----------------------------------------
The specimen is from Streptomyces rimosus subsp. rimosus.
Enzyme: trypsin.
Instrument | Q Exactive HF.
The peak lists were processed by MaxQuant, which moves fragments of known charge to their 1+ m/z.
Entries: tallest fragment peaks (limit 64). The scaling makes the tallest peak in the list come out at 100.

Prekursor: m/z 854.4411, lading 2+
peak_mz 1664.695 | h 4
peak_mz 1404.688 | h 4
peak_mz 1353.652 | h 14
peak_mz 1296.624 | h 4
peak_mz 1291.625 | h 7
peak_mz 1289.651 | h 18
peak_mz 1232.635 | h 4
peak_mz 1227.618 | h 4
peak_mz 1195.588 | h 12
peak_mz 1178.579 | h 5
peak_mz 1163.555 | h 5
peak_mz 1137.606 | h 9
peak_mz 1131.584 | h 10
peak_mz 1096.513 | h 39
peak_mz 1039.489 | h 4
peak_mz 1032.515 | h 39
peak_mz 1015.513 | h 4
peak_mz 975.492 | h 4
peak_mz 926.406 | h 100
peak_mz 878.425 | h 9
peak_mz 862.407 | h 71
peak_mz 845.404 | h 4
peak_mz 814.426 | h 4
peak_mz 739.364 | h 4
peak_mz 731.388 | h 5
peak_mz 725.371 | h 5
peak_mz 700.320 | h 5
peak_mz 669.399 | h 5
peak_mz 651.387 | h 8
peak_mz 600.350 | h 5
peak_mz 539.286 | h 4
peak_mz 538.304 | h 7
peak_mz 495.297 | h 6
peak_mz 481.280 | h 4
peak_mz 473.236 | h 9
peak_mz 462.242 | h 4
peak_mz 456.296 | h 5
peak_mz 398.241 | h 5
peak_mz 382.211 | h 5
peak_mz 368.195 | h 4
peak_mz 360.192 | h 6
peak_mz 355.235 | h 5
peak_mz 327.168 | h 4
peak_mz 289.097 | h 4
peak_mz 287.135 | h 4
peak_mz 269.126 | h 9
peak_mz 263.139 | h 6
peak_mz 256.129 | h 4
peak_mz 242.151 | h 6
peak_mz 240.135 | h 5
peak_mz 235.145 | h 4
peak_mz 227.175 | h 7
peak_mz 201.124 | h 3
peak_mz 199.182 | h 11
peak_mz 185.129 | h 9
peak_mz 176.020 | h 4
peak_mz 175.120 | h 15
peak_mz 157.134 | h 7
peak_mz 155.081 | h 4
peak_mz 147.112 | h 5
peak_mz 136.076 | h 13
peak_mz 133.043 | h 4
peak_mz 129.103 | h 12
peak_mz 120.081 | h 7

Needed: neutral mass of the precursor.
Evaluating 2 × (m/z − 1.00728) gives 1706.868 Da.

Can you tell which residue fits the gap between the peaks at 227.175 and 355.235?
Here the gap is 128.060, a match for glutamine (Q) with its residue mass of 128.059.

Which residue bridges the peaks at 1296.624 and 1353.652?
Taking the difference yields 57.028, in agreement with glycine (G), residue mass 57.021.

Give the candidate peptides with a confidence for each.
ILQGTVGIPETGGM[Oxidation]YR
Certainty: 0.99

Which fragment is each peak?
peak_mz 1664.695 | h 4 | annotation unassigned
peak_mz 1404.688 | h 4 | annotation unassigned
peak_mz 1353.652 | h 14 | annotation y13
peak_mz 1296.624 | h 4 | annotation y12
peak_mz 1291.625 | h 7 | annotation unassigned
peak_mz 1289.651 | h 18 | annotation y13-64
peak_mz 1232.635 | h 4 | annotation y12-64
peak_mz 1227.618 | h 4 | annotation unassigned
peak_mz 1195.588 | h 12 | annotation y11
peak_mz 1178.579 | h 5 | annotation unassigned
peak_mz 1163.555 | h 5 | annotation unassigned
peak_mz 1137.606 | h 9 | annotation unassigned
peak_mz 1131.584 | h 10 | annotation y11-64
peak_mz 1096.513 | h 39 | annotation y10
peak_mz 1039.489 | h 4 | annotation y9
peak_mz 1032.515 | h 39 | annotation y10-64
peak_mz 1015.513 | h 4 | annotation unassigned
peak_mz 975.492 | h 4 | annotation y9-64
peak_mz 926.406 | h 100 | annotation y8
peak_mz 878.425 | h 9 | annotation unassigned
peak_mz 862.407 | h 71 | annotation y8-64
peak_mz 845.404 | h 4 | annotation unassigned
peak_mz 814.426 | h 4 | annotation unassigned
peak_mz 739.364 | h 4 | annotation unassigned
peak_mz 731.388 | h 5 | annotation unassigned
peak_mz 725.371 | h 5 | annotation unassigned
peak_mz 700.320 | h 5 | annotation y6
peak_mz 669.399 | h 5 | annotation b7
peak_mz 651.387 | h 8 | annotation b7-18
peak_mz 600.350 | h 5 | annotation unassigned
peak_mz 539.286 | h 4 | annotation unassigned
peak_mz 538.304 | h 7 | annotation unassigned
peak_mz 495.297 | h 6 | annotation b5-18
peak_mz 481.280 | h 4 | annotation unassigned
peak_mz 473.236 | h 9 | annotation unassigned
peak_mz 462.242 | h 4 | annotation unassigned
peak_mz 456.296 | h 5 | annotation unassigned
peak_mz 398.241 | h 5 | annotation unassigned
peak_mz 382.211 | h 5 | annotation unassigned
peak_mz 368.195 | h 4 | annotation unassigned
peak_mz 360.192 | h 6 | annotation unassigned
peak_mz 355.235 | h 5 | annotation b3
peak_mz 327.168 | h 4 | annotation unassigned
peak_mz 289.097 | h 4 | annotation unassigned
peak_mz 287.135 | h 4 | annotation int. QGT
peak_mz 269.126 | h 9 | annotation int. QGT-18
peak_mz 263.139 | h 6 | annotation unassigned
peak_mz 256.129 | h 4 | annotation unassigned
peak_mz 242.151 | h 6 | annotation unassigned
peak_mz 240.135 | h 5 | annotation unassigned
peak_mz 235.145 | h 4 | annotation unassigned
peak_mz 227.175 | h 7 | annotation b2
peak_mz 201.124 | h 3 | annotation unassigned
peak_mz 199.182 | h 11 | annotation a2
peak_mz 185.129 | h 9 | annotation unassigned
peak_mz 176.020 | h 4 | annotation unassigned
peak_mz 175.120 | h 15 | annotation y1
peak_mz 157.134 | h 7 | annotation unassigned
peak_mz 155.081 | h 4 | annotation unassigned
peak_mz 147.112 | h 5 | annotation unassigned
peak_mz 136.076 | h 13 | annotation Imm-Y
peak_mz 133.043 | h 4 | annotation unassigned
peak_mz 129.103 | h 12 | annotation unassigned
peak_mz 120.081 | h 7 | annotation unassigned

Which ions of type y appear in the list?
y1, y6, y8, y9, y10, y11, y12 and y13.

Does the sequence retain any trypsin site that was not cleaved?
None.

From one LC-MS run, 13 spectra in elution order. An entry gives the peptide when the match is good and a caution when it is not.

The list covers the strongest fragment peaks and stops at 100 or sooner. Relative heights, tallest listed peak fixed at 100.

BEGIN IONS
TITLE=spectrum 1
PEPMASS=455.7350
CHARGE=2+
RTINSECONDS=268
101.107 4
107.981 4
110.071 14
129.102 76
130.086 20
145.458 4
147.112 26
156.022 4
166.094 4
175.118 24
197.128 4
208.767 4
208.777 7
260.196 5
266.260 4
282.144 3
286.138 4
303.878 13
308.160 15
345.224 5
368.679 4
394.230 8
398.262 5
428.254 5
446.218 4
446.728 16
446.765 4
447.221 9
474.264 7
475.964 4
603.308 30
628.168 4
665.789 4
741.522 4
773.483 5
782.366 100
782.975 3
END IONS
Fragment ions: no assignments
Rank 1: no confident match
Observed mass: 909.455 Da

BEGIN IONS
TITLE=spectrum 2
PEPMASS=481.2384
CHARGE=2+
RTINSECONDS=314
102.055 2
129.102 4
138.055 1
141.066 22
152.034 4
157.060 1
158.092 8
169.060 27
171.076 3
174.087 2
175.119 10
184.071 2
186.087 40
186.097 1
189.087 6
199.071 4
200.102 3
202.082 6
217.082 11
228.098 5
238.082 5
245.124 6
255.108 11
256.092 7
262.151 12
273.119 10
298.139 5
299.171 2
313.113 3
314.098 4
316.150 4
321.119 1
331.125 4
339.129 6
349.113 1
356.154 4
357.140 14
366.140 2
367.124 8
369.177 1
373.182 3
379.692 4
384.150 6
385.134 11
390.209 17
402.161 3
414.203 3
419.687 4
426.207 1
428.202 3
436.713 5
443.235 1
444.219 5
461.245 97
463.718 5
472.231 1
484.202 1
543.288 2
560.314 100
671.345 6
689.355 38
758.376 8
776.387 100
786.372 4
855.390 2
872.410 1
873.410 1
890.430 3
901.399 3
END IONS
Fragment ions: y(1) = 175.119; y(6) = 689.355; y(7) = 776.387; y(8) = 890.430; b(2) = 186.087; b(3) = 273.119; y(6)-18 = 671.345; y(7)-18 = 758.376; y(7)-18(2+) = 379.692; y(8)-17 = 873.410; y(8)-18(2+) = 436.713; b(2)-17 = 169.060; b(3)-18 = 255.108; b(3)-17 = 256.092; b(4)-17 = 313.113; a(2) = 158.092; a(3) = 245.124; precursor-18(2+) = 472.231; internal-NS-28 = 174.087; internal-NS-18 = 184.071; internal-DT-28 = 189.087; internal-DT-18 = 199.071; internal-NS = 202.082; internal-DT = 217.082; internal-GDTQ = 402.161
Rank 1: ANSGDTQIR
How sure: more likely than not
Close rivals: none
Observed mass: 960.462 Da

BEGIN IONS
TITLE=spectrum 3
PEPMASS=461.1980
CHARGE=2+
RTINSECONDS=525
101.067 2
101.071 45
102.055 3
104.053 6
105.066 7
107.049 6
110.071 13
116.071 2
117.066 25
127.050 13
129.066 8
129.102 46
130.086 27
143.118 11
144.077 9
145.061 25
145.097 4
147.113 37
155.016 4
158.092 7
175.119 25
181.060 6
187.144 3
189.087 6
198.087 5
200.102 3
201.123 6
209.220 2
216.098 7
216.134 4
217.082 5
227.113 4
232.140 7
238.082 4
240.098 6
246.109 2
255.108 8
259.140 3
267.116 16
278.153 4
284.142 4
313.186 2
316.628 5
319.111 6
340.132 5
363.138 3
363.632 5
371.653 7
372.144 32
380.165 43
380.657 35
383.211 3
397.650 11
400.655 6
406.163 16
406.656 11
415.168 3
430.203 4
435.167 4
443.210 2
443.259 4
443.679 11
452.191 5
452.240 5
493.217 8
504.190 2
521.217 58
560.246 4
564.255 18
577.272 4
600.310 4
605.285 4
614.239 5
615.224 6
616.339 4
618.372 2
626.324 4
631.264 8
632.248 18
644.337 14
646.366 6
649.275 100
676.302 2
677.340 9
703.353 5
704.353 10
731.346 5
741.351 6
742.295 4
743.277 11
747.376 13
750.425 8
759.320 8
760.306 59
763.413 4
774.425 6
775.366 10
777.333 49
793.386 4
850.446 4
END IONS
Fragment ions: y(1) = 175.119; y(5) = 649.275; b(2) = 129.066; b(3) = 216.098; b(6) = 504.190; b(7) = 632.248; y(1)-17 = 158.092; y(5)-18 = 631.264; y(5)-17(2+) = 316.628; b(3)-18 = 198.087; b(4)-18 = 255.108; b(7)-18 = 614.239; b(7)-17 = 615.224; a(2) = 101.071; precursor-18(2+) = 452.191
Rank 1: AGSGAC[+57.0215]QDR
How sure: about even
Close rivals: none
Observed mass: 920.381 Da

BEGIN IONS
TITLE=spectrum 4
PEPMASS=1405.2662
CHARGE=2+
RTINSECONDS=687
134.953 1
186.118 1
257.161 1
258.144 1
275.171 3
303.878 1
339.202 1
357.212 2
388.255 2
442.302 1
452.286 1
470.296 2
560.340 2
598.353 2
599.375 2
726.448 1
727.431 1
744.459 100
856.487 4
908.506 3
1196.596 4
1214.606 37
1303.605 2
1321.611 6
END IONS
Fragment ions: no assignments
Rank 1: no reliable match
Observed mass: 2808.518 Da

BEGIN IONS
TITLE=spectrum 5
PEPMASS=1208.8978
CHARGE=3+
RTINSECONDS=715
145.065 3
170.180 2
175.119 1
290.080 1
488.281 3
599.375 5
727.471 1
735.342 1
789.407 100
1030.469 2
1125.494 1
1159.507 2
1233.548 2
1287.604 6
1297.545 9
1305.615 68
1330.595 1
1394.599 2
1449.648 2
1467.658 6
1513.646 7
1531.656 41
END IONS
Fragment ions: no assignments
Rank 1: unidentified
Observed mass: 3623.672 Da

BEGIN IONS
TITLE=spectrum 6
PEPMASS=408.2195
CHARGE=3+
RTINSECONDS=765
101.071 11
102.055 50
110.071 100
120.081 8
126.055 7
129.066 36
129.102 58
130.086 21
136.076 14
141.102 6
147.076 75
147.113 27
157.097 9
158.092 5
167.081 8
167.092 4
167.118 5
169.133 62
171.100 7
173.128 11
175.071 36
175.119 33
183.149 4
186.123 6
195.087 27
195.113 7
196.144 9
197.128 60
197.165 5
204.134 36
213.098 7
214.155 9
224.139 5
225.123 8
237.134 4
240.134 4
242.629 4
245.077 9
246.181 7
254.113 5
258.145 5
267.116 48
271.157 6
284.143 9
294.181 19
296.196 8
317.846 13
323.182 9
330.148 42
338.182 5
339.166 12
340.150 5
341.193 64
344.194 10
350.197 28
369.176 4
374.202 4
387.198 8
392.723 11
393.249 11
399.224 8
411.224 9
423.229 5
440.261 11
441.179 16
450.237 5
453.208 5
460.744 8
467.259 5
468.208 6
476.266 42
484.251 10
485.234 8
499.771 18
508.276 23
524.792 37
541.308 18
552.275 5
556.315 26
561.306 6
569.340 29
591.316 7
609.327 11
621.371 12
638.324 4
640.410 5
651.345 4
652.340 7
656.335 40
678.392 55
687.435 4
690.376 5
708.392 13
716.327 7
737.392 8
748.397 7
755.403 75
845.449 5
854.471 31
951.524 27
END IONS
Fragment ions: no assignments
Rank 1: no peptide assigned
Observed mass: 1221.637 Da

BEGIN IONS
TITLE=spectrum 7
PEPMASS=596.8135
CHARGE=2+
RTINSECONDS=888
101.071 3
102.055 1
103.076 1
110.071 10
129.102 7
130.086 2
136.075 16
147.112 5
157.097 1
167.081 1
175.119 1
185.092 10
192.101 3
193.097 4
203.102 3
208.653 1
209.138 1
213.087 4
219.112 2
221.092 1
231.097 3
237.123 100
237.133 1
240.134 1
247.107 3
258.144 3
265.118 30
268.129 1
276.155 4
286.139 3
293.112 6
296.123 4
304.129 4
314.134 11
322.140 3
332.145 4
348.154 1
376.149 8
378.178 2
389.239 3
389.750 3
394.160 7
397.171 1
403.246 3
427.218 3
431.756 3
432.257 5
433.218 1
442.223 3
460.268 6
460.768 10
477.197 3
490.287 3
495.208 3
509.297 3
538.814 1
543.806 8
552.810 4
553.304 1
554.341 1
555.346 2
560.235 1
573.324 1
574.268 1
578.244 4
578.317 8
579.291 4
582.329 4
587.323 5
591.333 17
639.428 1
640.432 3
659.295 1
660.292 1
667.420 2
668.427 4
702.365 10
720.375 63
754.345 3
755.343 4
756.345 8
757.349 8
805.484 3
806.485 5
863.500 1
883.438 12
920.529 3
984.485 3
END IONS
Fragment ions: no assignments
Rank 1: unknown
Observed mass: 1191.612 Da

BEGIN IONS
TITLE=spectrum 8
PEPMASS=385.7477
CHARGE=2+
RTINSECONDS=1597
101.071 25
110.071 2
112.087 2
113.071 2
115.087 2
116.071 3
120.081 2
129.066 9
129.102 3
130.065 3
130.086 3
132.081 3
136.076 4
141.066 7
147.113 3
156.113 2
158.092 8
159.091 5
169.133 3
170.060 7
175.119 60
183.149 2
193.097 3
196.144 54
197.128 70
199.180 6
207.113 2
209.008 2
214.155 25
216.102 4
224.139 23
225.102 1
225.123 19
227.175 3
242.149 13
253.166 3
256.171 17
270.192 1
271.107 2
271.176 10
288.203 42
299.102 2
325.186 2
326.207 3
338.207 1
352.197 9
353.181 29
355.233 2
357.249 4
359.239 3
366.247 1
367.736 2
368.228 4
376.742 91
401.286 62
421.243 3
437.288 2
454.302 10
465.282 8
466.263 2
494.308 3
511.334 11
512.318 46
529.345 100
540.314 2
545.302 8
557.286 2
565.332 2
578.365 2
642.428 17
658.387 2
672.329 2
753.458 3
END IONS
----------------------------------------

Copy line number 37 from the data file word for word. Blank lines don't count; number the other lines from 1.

peak_mz 539.286 | h 4